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I Know Where I'm Going!
Magill's Survey of Cinema; 15th June 1995

Joan Webster (Wendy Hiller), on her way to the Scottish Hebrides to marry a wealthy industrialist, is delayed by bad weather at Port Erraig. There she meets Torquil MacNeil (Roger Livesey), and although she falls in love with him, she tries desperately to fight off those feelings because she wants to marry into money. In the end, she is unable to resist, and she gives in to her heart.

I Know Where I'm Going! is one of those delightful "little" films at which the British seem to excel. It is a short, simple story, well-written, beautifully acted, and lovingly photographed. It reaffirms old truths -- that money does not create happiness, that love triumphs over all -- against a pastoral Scottish setting replete with the music of bagpipes, the lilt of spoken Gaelic, the stomp of joyous dancing, and portents of ancient curses about to be fulfilled.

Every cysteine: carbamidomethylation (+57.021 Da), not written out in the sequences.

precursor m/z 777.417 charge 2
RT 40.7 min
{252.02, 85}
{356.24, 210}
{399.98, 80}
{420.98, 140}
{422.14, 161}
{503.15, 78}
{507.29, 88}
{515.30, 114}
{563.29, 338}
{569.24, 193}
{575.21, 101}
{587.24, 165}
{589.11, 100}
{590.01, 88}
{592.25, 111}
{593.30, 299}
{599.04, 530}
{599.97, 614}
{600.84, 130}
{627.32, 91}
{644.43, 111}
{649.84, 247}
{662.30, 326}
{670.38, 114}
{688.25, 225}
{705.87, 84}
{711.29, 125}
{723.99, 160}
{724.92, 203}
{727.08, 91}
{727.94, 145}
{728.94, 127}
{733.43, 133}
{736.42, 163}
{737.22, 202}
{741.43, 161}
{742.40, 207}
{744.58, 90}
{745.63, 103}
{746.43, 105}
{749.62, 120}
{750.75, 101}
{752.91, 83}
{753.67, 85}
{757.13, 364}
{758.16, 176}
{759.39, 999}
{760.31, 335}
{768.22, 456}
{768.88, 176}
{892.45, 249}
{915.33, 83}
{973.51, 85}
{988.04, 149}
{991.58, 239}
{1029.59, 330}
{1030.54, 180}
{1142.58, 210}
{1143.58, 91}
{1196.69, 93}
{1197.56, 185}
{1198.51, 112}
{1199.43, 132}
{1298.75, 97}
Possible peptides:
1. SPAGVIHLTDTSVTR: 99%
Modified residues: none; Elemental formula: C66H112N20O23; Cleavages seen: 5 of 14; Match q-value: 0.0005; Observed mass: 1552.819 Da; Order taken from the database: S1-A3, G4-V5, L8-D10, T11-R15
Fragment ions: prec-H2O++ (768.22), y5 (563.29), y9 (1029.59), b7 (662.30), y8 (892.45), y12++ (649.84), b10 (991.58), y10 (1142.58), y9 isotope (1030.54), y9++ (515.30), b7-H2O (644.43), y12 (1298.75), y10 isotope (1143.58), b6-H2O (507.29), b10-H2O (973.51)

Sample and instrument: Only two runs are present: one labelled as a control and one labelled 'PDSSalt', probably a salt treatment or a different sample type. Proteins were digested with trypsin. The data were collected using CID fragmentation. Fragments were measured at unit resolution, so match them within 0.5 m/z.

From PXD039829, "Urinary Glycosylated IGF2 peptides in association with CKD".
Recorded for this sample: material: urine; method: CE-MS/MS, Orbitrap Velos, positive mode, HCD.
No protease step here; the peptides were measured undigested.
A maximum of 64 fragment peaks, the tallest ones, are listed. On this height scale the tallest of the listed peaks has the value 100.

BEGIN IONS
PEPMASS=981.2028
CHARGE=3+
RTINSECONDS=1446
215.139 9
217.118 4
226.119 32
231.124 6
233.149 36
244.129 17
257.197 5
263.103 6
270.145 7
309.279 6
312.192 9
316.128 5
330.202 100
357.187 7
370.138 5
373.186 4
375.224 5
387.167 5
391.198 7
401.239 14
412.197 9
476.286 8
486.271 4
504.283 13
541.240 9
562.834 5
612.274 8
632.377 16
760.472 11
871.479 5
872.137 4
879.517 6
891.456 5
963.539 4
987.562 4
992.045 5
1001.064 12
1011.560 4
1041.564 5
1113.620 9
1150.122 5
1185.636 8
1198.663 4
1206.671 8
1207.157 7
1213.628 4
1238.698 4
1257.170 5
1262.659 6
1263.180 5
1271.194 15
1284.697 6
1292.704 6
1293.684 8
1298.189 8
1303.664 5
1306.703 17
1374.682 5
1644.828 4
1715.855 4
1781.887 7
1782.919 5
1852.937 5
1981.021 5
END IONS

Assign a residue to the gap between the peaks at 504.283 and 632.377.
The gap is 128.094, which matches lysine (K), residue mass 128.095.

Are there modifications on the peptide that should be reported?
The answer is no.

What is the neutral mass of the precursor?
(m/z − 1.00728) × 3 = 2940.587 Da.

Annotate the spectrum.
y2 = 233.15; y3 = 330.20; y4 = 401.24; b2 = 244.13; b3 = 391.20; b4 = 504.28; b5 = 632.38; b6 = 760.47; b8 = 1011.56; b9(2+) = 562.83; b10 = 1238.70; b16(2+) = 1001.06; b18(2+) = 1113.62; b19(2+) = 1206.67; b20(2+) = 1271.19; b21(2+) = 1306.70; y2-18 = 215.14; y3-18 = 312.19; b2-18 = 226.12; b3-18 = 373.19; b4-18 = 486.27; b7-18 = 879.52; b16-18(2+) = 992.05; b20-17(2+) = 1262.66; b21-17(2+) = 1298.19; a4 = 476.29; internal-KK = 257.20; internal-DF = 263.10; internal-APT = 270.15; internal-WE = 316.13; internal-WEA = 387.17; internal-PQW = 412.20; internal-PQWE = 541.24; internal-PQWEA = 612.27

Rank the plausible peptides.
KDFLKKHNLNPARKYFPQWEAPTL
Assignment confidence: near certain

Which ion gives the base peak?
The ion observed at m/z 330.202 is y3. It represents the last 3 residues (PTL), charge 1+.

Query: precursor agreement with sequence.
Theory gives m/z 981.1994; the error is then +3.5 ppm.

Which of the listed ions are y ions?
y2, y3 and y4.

In the story, Joan Webster (Wendy Hiller) has always wanted the better things in life. At age five, she asked Father Christmas to bring her a pair of real silk stockings; at twelve, she managed to get a ride from the milkman while other school girls had to stand in line for the bus; and at eighteen, she talked a young man into taking her to eat at an excellent hotel once a month even though he had originally wanted to take her to the movies twice a week. At twenty-six, she is about to achieve her goal and marry wealth and position in the person of Sir Robert Bellenger (who is not seen in the film), the head of Consolidated Chemical Industries, a man who is almost as old as her father. Her trip from London to the island of Kiloran in the Hebrides, where she will be married, proceeds according to schedule until she reaches Port Erraig, across the sea from Kiloran. A fog has prevented the boat from Kiloran from reaching her, and the townspeople refuse to take her across in such weather.